TOWNS DIE, CITIES CHOKE, AUSTRALIA SLEEPS

I was born and bred in the Australian bush.

There, I went to a tiny bush school which had eleven students whose parents worked in the local timber mill. I enjoyed many happy days in a prosperous little community that really was one large family.

Back in those days of the 1930’s and 40’s, Australia had thousands of small towns, most of them larger than mine, which were stable and secure with affordable housing, plus good shops and a fine school and reliable hospital, based as they were on solid rural industries which were the core of the national economy.

Then, they slowly began to die. Continue reading “TOWNS DIE, CITIES CHOKE, AUSTRALIA SLEEPS”

Infrastructure Australia must be an independent legal entity- currently no teeth, no money, no hope!

Of all the nations in G20, Australia’s record in creating modern infrastructure is the least progressive and most inefficient.

There are two main reasons for this. One is that our outdated Federal Constitution leaves responsibility for infrastructure in the hands of State Governments, with the Commonwealth being able to influence matters only by offering finance to the States. The only exception to this is infrastructure for Defence, which is totally a Federal matter.

Equally negative is that the Commonwealth does not offer sufficient funds to meet the huge challenge that modern infrastructure demands. Continue reading “Infrastructure Australia must be an independent legal entity- currently no teeth, no money, no hope!”

How we have failed to build a balanced nation – disasters & solutions

Just imagine for a moment that you are standing on Possession Island in Torres Strait with Captain James Cook on August 22, 1770, while the good captain makes his declaration that the Australian Continent is a territory of the King of England.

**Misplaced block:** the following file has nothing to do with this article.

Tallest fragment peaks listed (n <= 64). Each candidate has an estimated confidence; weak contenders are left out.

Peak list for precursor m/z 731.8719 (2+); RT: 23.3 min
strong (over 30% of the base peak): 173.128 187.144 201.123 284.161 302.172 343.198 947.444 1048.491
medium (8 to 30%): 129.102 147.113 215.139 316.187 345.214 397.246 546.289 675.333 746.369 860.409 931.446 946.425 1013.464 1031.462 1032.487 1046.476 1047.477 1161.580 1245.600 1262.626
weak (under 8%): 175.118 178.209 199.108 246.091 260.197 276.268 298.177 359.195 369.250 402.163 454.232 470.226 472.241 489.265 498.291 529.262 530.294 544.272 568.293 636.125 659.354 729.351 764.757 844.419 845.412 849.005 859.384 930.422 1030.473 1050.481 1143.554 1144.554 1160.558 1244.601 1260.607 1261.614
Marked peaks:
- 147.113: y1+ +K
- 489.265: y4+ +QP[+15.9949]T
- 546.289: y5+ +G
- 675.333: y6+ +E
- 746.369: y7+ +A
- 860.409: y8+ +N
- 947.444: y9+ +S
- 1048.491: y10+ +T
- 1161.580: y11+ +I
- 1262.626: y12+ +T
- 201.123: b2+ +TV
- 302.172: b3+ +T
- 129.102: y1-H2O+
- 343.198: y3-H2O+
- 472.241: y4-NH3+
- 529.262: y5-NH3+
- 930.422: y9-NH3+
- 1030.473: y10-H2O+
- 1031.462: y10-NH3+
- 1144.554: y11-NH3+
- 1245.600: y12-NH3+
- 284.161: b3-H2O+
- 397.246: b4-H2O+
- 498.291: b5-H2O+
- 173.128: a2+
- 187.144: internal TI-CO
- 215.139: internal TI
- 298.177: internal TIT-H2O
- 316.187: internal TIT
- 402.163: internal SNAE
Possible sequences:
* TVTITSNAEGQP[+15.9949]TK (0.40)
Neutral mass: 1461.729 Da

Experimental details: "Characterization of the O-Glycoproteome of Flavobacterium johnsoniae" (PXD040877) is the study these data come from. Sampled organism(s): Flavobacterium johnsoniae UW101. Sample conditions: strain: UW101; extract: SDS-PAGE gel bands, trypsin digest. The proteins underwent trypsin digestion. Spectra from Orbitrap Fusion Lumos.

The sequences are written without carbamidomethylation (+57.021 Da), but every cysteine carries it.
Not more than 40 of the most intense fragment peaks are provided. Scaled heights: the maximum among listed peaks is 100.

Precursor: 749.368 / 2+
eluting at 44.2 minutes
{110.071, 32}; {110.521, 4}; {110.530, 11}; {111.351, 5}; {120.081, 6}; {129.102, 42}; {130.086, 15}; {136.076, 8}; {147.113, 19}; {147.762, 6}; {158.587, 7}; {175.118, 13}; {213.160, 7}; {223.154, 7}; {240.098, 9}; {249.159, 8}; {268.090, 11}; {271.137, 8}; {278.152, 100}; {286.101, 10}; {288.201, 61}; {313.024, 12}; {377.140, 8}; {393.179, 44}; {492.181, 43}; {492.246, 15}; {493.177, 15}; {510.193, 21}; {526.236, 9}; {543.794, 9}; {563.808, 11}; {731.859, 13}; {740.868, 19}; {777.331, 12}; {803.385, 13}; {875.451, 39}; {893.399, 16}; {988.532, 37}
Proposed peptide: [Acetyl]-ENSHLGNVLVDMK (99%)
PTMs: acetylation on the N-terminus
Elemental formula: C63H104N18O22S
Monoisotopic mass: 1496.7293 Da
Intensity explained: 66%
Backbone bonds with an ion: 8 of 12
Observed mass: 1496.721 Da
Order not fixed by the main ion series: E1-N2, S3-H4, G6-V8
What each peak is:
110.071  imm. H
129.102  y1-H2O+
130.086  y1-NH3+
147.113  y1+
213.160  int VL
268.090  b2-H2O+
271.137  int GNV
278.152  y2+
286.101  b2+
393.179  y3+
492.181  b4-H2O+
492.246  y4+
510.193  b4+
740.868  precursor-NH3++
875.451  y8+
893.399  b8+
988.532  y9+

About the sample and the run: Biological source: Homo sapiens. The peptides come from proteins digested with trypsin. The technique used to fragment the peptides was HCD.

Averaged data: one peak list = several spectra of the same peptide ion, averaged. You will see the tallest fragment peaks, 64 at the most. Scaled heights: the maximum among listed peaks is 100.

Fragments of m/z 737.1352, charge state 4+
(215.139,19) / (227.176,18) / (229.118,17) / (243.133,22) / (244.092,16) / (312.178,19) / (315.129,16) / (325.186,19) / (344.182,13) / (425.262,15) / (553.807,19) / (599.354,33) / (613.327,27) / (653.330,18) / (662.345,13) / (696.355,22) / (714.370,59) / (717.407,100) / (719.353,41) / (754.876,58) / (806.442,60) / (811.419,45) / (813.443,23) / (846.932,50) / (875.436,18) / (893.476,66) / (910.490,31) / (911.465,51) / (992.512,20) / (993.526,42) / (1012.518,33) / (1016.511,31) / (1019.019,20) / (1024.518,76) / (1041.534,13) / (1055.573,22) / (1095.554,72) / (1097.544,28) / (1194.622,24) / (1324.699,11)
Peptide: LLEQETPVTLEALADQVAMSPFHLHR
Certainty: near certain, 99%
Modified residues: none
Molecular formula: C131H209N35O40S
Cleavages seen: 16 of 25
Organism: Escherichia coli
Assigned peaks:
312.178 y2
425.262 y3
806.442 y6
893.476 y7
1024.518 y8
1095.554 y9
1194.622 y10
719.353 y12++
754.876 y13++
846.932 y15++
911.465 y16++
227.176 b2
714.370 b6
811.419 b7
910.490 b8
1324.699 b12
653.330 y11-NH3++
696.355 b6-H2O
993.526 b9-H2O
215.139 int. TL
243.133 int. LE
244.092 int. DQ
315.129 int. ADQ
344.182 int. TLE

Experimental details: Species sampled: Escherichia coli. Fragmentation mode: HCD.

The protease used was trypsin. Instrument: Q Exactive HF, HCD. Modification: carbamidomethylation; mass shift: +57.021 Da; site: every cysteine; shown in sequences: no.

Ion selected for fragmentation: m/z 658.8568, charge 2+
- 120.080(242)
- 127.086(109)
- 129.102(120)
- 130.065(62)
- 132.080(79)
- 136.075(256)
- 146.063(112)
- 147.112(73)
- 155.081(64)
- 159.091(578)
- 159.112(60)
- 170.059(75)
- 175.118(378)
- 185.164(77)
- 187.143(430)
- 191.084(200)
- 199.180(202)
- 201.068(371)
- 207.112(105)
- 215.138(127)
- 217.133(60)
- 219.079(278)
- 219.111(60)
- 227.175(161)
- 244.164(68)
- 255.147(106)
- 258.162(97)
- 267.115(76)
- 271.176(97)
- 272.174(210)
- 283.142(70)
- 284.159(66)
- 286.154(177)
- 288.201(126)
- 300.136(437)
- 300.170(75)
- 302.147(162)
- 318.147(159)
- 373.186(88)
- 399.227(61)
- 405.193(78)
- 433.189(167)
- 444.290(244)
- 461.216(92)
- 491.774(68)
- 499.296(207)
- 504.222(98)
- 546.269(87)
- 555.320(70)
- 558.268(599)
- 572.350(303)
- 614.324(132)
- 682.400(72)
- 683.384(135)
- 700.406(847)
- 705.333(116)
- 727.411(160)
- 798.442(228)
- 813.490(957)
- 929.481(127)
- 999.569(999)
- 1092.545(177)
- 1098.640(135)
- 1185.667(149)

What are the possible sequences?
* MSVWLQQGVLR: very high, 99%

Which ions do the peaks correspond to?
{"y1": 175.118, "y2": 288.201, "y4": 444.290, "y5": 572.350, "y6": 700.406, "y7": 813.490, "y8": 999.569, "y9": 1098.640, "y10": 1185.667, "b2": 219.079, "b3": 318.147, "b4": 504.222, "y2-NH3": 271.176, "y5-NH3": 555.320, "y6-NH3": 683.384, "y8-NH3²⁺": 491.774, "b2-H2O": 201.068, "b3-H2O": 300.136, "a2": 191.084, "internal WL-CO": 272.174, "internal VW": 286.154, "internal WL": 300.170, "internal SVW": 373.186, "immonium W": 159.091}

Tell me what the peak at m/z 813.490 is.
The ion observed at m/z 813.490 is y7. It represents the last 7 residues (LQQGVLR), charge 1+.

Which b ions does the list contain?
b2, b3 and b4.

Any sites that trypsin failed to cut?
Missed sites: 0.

He calls you aside and asks you to prepare him a report on what quality of nation Australia should be 250 years hence, as he expects His Majesty to ask him about it when he gets back home.

Let us also assume for the purpose of this exercise that you are a person of extraordinary intellect who has the capacity at that time to perceive what the world will be like in the 21st century.

It will be safe for us to presume that you would not imagine an Australia that would the planning disaster it now is.

Would you have suggested that these unimaginable disasters may eventuate? Continue reading “How we have failed to build a balanced nation – disasters & solutions”

The Commonwealth of The South Pacific

Creating a Union of Australia, New Zealand and the Pacific Islands

In the 1890s, when the Federation of Australian States was being fervently debated, there were seven negotiating parties at the table — five States on the Continent, plus Tasmania and New Zealand.

Just before referendums were held to determine whether the grand venture would go ahead, New Zealand withdrew. Their stated reason was that Australia was experiencing a major economic recession brought on by the bank collapses of 1893, combined with the worst drought of the century. New Zealand had avoided both of those disasters and was motivated to take the short term view that it would be wise to pull out. In hindsight, it was a bad decision.

So, Federation proceeded without them. Yet, the provision remains in the Constitution for them to change their minds at some time — but it is an option that has never been taken up. Continue reading “The Commonwealth of The South Pacific”

The pain of being like Spain

Premier Campbell Newman made headlines when he declared that Queensland’s economic position is similar to that of Spain. His remarks reminded some commentators of Paul Keating’s famous forecast that Australia could become a banana republic, a comment that caused him to suffer a fair bit of flak for years afterwards.

Of course, Newman knows, as we do, that Queensland’s position is nothing like that of Spain. His State has the backing of a strong Australian dollar, while Spain is tied to the Euro which is well on its way to being a terminal currency. Spain has 25 per cent of its population unemployed, whereas Queensland’s percentage is one quarter of that. Additionally, Queensland’s debt, and that of Australia, is miniscule compared with Spain’s.

So, why did Campbell Newman make such a dramatic statement? Continue reading “The pain of being like Spain”

Perils of a Colonial Heritage

Most of us leave home at some stage of our lives to find our feet in a brave new world, but Australia is unable to stop hanging on to the apron strings of dear old England.

At age 224, its time that we did, particularly as the majority of Australians are not of British descent and our continued fascination with Britain makes them feel as though they are house guests, not family. Continue reading “Perils of a Colonial Heritage”